There's a wonderful moment in "Ginger & Rosa" when Ginger is asked by her godfather, Mark (Timothy Spall), "Can't you be a girl for a moment or two longer?"

There's a wonderful moment in "Ginger & Rosa" when Ginger is asked by her godfather, Mark (Timothy Spall), "Can't you be a girl for a moment or two longer?"

The answer, of course, is no. The arc of adolescence bends toward adulthood, its trajectory inevitable, a truth poignantly captured in this remarkable, coming-of-age film.

Ginger (Elle Fannning) and Rosa (Alice Englert), both 17, have been friends since early childhood. The year is 1962. London. They share a bond as only two teenage girls can: they do everything together, skip school, iron their hair, smoke cigarettes, kiss boys. Yet their friendship, so carefully nurtured for almost two decades, is on the cusp of being tested by the exigencies of adolescent change. They struggle to understand not only their own emotions — Ginger is intellectually curious, encouraged by her father, Roland (Alessandro Nivola), a pacifist professor; and Rosa, in contrast, is melancholy, a risk-taker and sexually daring. Ginger has turned to jazz and T.S. Eliot while Rosa looks to religion.

But above all, in this moment, they still look to one another as they puzzle out their parents' relationships — Ginger's parents are in turmoil, and Rosa's father has long ago left — as well as coping with the shroud of nuclear war as made manifest by the Cuban Missile Crisis, something that affects Ginger more deeply than Rosa.

"Ginger & Rosa" is, in the aggregate, a compelling and insightful character study, not only of the two girls, which is extraordinary, but of those adults who comprise their world. It's beautifully constructed and well-acted, led by Fanning's lovely, nuanced performance.

The story is, in the end, Ginger's story, told in the close third person. And because Ginger is 17, remarkably sensitive, she feels deeply all that is occurring, aware that not only may the world end, but that her own world is changing in ways she never anticipated.

Up to now, her reality has been shaped by her innocence, and the belief in the infallibility of her father, a principled pacifist, college professor and reluctant husband. But that will soon change, requiring that she view not only her father but her mother with new insight and understanding.

While the world's fate hangs in the balance, so does Ginger's world as she moves inexorably from childhood and its inherent narcissism to a new-found maturity. But to reach that moment, she must undergo a shift in her understanding of all that is taking place, macro and micro, a shift that comes to her with harsh truths attached.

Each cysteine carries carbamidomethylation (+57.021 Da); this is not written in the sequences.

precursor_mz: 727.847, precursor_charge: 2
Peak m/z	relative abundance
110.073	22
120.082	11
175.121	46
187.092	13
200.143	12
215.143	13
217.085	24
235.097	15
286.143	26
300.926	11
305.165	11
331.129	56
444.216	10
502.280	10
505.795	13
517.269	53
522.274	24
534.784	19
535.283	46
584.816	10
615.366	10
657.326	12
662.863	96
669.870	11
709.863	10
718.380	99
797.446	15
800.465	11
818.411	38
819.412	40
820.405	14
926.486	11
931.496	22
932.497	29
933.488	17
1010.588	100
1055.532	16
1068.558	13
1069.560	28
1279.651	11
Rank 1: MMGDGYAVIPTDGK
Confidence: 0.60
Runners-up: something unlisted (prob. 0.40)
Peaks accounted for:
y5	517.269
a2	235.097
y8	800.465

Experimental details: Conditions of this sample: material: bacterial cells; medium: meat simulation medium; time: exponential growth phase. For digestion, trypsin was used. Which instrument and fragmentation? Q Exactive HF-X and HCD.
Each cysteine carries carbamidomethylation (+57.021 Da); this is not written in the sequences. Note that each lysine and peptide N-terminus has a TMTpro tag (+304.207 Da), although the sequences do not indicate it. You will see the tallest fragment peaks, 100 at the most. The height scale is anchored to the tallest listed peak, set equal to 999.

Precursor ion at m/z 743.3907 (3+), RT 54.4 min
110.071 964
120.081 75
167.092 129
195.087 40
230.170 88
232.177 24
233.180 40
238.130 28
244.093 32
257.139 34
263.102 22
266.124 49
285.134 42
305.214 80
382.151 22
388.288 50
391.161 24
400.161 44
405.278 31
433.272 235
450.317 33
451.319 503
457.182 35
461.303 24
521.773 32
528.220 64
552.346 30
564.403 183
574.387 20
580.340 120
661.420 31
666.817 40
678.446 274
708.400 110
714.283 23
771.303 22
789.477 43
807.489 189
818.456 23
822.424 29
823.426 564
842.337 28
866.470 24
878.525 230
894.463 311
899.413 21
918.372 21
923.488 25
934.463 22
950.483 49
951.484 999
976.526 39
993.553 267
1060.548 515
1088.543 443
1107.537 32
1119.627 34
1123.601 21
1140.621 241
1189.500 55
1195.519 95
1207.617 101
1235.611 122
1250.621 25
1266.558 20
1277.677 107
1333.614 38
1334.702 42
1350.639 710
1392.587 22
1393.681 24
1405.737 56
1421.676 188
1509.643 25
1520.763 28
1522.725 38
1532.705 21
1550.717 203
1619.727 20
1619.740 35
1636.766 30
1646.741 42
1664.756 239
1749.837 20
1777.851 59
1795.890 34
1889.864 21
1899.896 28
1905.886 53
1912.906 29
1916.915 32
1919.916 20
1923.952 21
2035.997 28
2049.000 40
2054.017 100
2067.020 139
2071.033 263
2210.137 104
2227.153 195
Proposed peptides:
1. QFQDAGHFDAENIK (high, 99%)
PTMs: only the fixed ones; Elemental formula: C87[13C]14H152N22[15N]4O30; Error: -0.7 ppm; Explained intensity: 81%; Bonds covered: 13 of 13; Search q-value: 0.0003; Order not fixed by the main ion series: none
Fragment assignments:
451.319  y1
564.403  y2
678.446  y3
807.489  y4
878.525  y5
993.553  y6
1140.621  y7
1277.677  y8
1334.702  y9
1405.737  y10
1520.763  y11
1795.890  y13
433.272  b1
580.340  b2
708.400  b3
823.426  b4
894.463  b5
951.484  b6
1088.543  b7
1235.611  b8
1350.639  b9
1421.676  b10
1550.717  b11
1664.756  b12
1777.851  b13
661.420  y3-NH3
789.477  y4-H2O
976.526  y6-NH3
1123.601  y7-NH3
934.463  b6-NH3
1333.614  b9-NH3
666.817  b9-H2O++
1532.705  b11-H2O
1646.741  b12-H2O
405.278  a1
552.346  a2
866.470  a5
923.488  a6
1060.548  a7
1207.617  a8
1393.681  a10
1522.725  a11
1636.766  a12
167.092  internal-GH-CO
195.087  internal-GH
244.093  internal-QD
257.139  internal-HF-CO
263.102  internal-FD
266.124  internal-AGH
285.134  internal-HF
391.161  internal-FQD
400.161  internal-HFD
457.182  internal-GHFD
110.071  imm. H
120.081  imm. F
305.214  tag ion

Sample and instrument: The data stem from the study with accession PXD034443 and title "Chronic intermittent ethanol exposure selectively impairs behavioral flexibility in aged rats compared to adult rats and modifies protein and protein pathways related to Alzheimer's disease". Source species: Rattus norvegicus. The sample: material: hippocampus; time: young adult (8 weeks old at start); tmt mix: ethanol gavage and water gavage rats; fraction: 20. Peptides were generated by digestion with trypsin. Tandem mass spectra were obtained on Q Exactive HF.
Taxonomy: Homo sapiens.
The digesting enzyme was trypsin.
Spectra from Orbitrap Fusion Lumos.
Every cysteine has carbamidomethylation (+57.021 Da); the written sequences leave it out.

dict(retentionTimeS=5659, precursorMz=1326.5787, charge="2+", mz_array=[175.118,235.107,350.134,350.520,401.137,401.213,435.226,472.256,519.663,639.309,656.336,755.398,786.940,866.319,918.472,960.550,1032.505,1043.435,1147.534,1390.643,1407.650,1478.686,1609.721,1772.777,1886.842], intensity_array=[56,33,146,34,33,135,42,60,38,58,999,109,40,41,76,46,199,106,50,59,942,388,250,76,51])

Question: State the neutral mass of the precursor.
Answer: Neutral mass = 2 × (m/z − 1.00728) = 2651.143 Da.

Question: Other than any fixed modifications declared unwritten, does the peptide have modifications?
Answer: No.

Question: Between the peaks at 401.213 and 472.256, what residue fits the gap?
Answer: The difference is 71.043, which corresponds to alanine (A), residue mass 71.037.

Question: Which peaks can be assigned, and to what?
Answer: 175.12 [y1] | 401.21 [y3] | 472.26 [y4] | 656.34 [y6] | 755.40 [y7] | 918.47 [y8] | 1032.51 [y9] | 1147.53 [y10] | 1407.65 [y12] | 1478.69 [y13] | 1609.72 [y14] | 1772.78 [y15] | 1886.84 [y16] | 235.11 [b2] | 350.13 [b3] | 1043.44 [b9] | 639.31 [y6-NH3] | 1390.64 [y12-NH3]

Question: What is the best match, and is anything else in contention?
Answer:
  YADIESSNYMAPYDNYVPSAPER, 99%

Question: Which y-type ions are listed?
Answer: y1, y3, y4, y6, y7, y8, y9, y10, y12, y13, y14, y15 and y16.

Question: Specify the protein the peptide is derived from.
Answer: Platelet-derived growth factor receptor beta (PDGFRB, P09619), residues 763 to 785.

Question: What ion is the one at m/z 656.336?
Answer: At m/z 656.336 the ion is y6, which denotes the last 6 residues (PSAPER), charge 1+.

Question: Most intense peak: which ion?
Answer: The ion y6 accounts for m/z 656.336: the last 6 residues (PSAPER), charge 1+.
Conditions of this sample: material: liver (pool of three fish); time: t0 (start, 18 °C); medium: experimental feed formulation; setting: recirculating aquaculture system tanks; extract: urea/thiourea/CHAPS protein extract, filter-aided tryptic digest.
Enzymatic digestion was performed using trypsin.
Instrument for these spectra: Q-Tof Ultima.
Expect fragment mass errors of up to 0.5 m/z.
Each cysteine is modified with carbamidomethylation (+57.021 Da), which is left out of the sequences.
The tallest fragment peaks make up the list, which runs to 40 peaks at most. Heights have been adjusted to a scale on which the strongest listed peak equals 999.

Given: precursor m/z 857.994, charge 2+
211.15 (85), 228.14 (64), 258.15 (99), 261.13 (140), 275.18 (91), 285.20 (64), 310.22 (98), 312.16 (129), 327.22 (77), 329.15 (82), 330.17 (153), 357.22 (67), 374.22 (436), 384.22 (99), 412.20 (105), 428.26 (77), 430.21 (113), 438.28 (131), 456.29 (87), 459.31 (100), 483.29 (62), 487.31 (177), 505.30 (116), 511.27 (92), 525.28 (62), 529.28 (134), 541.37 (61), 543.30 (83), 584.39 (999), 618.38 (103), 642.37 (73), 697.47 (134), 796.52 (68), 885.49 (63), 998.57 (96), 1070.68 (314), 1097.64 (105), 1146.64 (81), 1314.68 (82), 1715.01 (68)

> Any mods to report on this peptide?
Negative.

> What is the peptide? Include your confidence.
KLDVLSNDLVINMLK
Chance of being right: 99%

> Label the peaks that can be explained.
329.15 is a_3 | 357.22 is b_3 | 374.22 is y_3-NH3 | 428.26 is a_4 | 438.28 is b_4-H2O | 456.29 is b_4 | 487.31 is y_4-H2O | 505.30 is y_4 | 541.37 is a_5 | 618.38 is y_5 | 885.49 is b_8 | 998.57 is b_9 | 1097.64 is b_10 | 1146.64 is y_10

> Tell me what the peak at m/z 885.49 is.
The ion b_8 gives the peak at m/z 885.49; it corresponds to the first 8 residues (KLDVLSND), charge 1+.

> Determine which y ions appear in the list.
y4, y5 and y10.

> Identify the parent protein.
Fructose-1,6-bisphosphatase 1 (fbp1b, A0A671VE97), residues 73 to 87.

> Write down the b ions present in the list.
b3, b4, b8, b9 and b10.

The dénouement of "Ginger & Rosa," though a bit melodramatic, never seems jarring or contrived. Capturing the essence of adolescence can be a slippery slope. Writer/director Sally Potter gets it just right.

Note: "Ginger & Rosa" will not be screened this weekend because of the Ashland Independent Film Festival. It will, however, return next week, Tuesday through Thursday, after the festival has concluded.

The Host

The best that can be said about "The Host" is that it would have made a passable after-school special, though even the target demographic for this film — adolescent girls — might find the story lame. Perhaps it's a better read.

What is true is that Stephanie Meyer, author of the "Twilight" saga, has found that sweet spot where teenage girls live and turned it into solid gold. Romance, always chaste, filled with sexual tension, was the engine that moved her series forward, no matter that there was the problematic vampire dysfunction to overcome.

In "The Host," adapted from her novel, the story is again surreal. Instead of vampires, however, an alien species arrives on Earth and takes over the bodies of all the inhabitants, using them as hosts. The visitors, called "Souls," have eradicated all poverty and war and disease and follow the principles of peace. With the exception of tracking down those remaining pesky earthlings who would prefer not to be Souls and are in hiding.

Melanie (Saoirse Ronan), on the lam with her brother, Jamie (Chandler Canterbury), is captured and converted. Her character is so strong, and though her body is now inhabited by an entity called Wanderer, she is able to resist and becomes, literally, a split personality. We know this from the voiceover of Melanie talking to Wanderer.

The story is contrived, the set piece predictable, the narrative absent any real tension. It all seems pointless, even when romance is introduced. Melanie/Wanderer are attracted to different guys, and so things get complicated. "Kiss me; don't even think about it."

The world the Souls create should be utopian and highly desirable; but it seems more dystopian for reasons that are never made clear. No one explains why there's a resistance to begin with. Or why the Souls care.

Again, maybe read the book. And if you've read the book and look forward to seeing said story on the big screen, well, there might be something here that I'm missing.